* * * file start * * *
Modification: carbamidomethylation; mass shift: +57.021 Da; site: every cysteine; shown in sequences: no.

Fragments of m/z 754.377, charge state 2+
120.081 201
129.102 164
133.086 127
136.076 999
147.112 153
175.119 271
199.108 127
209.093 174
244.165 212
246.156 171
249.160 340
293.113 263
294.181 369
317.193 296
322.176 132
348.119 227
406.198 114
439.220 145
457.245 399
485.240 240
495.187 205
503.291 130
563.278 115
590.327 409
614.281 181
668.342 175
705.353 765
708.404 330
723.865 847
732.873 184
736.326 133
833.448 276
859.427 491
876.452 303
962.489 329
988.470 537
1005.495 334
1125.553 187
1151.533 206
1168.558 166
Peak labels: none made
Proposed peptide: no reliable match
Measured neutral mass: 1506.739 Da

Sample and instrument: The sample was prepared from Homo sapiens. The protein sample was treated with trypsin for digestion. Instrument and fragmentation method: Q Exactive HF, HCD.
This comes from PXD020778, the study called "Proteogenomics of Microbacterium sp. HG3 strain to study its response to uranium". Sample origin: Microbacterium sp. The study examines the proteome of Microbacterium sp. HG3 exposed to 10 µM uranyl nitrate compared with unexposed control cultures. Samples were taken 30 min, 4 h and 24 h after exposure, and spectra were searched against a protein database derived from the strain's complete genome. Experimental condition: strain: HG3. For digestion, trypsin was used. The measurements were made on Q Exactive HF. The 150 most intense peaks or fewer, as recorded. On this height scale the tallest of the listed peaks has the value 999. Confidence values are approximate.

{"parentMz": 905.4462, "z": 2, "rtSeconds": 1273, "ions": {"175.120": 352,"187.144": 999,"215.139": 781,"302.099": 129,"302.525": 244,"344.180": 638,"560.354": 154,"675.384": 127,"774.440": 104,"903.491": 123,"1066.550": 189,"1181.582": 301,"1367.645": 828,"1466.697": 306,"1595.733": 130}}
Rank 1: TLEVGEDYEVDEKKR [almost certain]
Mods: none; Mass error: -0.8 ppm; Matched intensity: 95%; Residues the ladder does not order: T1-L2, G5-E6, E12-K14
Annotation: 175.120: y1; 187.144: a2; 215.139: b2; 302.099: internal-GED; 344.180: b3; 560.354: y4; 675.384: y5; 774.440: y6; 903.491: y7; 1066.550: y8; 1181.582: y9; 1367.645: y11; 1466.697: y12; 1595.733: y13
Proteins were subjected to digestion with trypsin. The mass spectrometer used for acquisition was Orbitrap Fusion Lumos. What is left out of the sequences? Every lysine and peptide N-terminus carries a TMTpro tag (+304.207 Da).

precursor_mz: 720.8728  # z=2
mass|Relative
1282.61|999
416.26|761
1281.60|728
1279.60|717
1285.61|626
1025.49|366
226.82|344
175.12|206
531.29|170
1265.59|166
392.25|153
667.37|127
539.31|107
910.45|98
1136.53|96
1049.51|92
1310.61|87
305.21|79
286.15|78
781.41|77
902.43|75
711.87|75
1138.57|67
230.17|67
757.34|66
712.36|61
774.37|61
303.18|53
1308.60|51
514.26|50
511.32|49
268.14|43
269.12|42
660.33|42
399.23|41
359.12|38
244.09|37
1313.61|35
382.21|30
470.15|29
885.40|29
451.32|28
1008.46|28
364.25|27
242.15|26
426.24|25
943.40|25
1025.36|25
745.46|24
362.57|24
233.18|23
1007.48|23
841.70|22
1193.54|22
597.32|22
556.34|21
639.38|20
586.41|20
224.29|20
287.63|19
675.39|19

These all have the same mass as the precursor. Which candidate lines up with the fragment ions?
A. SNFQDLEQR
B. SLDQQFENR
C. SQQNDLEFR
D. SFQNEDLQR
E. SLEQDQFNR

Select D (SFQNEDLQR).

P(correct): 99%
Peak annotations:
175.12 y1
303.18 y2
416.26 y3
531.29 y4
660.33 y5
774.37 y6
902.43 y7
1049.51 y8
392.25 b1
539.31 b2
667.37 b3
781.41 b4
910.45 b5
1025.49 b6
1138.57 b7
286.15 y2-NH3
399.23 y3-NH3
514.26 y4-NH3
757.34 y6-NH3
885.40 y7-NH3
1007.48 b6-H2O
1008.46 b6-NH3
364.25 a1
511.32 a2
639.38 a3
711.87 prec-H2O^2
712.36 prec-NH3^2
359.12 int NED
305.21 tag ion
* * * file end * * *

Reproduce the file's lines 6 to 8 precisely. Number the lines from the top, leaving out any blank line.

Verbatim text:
136.076 999
147.112 153
175.119 271